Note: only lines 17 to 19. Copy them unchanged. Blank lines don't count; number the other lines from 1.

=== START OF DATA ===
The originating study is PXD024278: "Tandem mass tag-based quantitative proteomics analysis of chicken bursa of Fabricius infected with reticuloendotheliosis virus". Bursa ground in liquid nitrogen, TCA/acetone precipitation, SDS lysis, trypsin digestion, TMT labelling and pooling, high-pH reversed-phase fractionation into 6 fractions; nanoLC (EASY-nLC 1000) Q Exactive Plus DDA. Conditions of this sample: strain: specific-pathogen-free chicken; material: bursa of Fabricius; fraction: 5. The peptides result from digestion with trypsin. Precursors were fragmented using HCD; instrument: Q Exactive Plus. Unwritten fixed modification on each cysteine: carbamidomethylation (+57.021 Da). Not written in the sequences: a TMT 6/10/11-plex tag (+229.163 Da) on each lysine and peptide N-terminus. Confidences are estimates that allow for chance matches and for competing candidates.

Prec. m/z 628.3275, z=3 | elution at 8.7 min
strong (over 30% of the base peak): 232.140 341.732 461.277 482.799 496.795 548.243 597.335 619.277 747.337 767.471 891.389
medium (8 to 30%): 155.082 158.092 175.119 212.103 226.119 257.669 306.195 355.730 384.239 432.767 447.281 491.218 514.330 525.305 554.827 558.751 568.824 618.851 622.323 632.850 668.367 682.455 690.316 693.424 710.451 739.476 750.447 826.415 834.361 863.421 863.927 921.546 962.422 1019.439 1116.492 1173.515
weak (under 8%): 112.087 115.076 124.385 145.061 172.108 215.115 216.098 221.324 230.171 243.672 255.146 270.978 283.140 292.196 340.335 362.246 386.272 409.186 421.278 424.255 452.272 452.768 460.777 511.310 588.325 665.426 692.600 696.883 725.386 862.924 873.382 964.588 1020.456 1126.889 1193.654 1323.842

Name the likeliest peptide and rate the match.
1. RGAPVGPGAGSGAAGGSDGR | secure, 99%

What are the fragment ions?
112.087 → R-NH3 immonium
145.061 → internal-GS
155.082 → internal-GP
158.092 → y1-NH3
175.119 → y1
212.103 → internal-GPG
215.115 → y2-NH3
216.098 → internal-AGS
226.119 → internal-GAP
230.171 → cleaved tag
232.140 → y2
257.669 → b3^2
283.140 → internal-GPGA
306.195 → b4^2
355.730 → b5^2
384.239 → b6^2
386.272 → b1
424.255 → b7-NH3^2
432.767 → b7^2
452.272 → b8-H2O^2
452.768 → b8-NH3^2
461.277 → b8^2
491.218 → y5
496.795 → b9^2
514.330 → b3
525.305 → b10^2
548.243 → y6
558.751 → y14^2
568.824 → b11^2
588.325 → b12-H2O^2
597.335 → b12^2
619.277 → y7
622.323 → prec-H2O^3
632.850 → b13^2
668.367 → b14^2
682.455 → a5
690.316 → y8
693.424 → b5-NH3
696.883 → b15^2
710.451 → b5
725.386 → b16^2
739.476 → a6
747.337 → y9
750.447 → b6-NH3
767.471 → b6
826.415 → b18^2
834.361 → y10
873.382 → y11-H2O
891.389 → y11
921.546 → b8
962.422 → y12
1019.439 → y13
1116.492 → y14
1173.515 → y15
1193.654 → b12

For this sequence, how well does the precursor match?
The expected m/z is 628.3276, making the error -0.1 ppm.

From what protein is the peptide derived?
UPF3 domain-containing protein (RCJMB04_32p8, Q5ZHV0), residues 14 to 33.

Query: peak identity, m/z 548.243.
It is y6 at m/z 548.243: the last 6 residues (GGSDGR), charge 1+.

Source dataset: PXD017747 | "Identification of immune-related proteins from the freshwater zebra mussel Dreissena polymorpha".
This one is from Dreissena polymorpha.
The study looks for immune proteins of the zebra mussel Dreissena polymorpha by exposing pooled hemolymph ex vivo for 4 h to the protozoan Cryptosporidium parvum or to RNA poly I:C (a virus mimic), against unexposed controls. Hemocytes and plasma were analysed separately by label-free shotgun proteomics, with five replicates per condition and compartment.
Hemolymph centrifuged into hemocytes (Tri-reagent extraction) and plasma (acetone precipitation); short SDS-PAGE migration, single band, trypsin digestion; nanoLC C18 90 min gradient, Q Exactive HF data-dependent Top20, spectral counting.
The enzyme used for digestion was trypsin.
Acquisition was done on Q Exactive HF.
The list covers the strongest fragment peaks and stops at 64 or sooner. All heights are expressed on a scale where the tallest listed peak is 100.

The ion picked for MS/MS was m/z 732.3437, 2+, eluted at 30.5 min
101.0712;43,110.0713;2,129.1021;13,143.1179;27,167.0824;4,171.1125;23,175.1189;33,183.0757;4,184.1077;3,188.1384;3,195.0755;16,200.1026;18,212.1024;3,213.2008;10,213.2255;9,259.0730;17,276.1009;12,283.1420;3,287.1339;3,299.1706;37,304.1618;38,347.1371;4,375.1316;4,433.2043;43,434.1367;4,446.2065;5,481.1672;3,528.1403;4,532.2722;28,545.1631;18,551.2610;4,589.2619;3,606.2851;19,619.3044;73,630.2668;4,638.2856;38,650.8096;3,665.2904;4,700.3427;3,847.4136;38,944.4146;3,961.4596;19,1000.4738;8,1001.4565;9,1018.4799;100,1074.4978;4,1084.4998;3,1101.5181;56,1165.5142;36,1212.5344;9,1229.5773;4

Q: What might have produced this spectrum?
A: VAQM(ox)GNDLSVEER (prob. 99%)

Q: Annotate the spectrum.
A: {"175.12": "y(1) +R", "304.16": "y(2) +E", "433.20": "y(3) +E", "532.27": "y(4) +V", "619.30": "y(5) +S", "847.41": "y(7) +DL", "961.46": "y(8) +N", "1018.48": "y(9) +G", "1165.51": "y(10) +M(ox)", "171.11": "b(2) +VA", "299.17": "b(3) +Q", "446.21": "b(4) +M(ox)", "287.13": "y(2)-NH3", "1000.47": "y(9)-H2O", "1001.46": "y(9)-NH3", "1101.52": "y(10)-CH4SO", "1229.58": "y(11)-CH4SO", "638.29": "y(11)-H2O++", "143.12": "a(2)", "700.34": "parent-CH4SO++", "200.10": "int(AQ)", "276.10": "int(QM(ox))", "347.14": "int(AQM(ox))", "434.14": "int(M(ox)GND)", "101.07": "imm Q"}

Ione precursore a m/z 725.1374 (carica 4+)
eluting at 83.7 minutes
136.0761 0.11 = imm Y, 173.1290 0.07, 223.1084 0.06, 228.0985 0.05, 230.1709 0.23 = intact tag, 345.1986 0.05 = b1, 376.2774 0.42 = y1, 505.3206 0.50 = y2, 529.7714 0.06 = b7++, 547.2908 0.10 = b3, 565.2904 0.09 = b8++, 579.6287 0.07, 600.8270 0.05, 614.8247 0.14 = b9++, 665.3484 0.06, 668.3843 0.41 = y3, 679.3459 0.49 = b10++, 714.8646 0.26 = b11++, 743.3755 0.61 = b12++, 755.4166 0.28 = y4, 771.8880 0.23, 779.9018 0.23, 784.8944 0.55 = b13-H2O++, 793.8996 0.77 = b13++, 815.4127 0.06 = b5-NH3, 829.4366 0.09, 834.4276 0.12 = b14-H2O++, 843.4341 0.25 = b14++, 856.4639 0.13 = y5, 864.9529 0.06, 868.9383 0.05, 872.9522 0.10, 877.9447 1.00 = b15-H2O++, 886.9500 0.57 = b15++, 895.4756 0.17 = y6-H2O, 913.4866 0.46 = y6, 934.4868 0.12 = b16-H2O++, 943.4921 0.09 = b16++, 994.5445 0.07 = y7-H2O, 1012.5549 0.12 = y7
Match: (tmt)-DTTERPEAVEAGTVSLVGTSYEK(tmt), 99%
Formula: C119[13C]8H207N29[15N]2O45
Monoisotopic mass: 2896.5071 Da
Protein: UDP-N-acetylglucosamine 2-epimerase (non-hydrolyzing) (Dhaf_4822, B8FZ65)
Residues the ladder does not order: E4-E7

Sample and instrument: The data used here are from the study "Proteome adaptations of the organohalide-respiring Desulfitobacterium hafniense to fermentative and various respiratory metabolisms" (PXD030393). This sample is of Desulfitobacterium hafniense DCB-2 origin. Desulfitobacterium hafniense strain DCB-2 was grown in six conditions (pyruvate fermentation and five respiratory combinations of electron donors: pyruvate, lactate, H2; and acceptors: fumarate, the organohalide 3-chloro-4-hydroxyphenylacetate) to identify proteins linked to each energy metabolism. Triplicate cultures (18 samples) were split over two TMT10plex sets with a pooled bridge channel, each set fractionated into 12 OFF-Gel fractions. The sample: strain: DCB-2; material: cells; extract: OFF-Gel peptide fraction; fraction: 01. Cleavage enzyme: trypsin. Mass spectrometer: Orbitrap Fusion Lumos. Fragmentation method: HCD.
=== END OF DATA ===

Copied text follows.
226.119 → internal-GAP
230.171 → cleaved tag
232.140 → y2